While one fourth of the original “Ghostbusters” team does reside in Mount Pleasant, if you don’t have access to proton pack-wielding apparition exterminators, maybe you just embrace it and make it part of your story.
After all, a certain level of spookiness provides its own entertainment factor since many people enjoy the thrill of being scared, especially during Halloween.
The following places located East of the Cooper have some type of eerie connection, and, in one case, there are even special ghost tours incorporating alleged hauntings into a special visitor experience.
Bulldog Tours hosts 90-minute haunted tours of the USS Yorktown every night at 7 p.m. and 9 p.m. Haunted Yorktown Tour head guide, Andrew Kuhn, said the tour focuses on the history of the ship and the various hauntings that have occurred there. “The thing that sets this ghost tour apart from most is that the spirits in question are not pirates or criminals, but rather American heroes who fought and died to protect our freedoms,” noted Kuhn.
Some unexplained sounds encountered on the tour have included footsteps in the hallways, banging on the doors and period music playing when there is no rational explanation for it. An added bonus is that the tour is allowed to take guests to areas of the ship that are normally closed to the day-visiting public, such as accessing the flight deck after dark to enjoy the beautiful nighttime views of the harbor and city. The tour primarily centers on World War II history, although the Yorktown was also stationed in Korea and Vietnam. Tour highlights feature an examination of Captain Joseph James “Jocko” Clark, the first captain of the ship and the first Native American to graduate from the U.S. Naval Academy. A native of the Cherokee Nation of Oklahoma, Clark had a Cherokee Chief bless the Yorktown to help protect it.
Then there is the incredible tale of Elisha “Smokey” Stover, an accomplished fighter pilot shot down and killed in the Pacific Theater during an airstrike at Truk Island in 1944. Upon reading Stover’s journal, it was discovered that he had predicted even before the war that man would walk on the moon. Even when President John F. Kennedy delivered his famous moon speech in 1961 about sending U.S. astronauts to the moon before decade’s end, many thought this ambitious goal preposterous. Then there is the story of the mysterious disappearance of Lt. Hummel (first name unknown). Pilots had been called to the ready room, a briefing area where pilots meet before a mission. The mission got scrapped, and the crew went back to their stations. But Lt. Hummel never reported back to his station. He essentially vanished from the Yorktown, and his body has never been recovered. The most accepted explanation for his disappearance is that he fell overboard, said Kuhn.
Just how haunted is the Yorktown? The “Fighting Lady” was once even featured in a 2012 episode of TV’s “Ghost Hunters,” where the crew spent several nights alone aboard the ship to document paranormal activity.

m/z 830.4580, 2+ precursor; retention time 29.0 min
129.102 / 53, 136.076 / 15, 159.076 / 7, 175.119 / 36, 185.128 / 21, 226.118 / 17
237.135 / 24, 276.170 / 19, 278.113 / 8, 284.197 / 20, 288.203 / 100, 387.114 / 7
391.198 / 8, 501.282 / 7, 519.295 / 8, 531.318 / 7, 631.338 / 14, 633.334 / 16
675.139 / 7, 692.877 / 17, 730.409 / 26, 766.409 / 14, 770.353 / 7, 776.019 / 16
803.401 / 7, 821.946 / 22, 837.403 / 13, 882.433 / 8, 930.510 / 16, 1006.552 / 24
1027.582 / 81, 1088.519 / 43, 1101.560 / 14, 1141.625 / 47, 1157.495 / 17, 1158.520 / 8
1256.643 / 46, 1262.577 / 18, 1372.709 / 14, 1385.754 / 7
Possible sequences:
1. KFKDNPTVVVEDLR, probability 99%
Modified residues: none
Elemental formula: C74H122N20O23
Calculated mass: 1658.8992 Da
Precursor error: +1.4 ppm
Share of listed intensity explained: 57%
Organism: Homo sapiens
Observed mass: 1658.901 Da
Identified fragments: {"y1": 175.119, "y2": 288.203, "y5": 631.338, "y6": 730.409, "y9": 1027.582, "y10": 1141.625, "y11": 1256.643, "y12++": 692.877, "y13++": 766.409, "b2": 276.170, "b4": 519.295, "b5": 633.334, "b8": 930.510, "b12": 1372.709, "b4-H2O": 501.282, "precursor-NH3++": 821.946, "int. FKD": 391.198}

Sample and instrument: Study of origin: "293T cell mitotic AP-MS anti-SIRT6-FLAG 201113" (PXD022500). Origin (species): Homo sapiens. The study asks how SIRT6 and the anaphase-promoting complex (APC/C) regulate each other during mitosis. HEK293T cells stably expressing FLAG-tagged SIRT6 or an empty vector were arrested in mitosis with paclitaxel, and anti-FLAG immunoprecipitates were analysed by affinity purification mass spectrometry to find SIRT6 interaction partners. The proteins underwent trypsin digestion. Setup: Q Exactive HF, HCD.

Okay, so there hasn’t exactly been a flurry of paranormal activity reported at Fort Moultrie, but it does merit some spooky street cred. Master of gothic and the macabre, Edgar Allan Poe was once stationed at Fort Moultrie on Sullivan’s Island from 1827-1828. A private in the U.S. Army, he learned his regiment was being assigned to the fort on Oct. 31, 1827, and he arrived on Nov. 18. He was based at Fort Moultrie for about one year, until Dec. 11, 1828. Later in life, he wrote several short stories based on his time there. The most famous of these works, “The Gold Bug,” originally published in 1843, is set on Sullivan’s Island and references Fort Moultrie. It follows the character William Legrand, who has been bitten by a gold-colored bug and begins to behave irrationally, convinced that the bug is the secret to finding a hidden treasure and recovering his squandered family fortune. One passage from the short story describes Sullivan’s Island: “The island is a very singular one. It consists of little else than the sea sand, and is about three miles long. … It is separated from the main land by a scarcely perceptible creek, oozing its way through a wilderness of reeds and slime. The vegetation, as might be supposed, is scant, or at least dwarfish. Miserable frame buildings, tenanted during summer by fugitives from Charleston dust and fever, may be found.” Poe’s other stories referencing Sullivan’s Island and Charleston include “The Balloon-Hoax” and “The Oblong Box.”
Old Village Post House
A website called hauntedplaces.org mentions that the Old Village Post House, the former restaurant and inn located at 101 Pitt St., was featured in the 2001 book “Haunted Inns of the Southeast” by Sheila Turnage under its previous business name of Guilds Inn. It suggests that a previous owner Captain Samuel Guilds still haunted the place and that the best time to see him was during a full moon. Another ghost sightings website, frightfind.com, lists the Old Village Post House as reputedly haunted. Unfortunately, the Old Village Post House is now closed and there is no one presently occupying the building to either confirm or deny whether there is still any reported paranormal activity. So, feel free to let your imagination run wild.
By Colin McCandless